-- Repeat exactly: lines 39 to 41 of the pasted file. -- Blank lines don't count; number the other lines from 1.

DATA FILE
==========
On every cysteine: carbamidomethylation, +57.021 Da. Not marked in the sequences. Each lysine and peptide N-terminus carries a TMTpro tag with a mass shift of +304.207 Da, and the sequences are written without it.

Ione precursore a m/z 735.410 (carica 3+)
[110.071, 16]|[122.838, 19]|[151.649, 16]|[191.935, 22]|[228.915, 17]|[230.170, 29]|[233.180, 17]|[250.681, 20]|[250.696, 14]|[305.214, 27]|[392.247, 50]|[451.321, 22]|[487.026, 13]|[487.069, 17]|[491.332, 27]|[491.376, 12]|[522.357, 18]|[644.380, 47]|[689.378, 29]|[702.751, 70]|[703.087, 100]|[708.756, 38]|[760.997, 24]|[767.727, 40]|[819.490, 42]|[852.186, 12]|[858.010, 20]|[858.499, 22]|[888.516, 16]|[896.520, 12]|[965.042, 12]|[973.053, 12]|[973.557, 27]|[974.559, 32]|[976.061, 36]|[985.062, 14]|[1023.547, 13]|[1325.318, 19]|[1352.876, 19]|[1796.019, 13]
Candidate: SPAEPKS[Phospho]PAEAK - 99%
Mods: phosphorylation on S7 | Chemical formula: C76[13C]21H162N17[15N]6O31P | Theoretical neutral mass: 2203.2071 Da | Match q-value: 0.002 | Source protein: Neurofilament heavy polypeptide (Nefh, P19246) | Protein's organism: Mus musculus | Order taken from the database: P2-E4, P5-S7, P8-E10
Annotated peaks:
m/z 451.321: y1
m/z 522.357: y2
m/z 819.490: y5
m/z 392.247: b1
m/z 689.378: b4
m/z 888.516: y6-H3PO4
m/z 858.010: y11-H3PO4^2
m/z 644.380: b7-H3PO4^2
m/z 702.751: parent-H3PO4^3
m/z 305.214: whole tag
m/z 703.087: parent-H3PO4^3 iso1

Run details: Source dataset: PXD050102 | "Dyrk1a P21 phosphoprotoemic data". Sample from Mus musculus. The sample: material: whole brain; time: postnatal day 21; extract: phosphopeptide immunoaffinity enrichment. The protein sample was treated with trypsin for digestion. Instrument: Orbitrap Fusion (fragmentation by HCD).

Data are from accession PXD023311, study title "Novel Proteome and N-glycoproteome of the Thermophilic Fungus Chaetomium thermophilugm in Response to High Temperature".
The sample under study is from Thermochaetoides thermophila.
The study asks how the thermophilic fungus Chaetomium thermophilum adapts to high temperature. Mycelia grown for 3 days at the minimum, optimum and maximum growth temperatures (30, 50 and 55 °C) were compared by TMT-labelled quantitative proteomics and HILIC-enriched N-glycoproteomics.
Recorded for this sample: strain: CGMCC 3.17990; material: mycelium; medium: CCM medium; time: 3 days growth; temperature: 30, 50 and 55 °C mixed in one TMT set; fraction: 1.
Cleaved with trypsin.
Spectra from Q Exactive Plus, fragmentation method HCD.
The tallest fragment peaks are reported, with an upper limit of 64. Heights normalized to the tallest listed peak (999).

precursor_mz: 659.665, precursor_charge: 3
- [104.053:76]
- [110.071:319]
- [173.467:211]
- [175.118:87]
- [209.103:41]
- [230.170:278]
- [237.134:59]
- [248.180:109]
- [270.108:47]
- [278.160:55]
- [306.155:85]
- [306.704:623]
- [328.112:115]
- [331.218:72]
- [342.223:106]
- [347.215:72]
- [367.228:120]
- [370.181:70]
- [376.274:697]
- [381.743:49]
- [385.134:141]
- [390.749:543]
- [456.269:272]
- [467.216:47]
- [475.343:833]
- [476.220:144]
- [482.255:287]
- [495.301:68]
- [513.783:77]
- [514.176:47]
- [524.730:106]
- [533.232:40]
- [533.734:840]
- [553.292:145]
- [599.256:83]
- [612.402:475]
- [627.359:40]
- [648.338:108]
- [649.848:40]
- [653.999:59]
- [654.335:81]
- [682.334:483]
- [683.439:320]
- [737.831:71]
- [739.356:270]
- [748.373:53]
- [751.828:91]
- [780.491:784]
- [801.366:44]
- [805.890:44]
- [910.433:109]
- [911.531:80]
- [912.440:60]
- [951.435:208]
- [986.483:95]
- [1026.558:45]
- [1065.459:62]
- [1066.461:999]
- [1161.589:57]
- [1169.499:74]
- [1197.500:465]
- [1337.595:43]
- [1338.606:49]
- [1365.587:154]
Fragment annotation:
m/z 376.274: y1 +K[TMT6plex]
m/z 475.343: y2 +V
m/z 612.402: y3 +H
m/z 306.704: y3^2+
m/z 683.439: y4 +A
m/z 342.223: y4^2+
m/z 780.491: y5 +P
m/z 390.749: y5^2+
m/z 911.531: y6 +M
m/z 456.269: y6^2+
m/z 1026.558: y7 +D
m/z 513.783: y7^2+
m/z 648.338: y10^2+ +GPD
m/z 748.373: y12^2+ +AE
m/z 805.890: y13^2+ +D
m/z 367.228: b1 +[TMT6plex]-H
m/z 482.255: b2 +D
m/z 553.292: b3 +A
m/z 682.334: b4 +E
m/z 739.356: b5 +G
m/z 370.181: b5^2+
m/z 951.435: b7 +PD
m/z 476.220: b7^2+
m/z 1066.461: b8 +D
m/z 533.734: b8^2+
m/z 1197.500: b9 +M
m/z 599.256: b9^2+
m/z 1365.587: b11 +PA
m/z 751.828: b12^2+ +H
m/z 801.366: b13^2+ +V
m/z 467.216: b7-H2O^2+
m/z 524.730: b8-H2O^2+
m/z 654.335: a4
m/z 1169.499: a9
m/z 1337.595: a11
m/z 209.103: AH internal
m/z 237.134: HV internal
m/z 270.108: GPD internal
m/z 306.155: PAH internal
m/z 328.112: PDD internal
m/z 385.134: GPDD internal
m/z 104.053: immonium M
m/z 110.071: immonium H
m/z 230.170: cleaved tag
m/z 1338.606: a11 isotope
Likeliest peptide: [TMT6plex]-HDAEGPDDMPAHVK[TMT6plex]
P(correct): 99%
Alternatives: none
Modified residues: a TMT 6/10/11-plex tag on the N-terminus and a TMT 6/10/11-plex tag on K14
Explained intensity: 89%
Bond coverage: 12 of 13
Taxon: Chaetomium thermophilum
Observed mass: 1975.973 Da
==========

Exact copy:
- [328.112:115]
- [331.218:72]
- [342.223:106]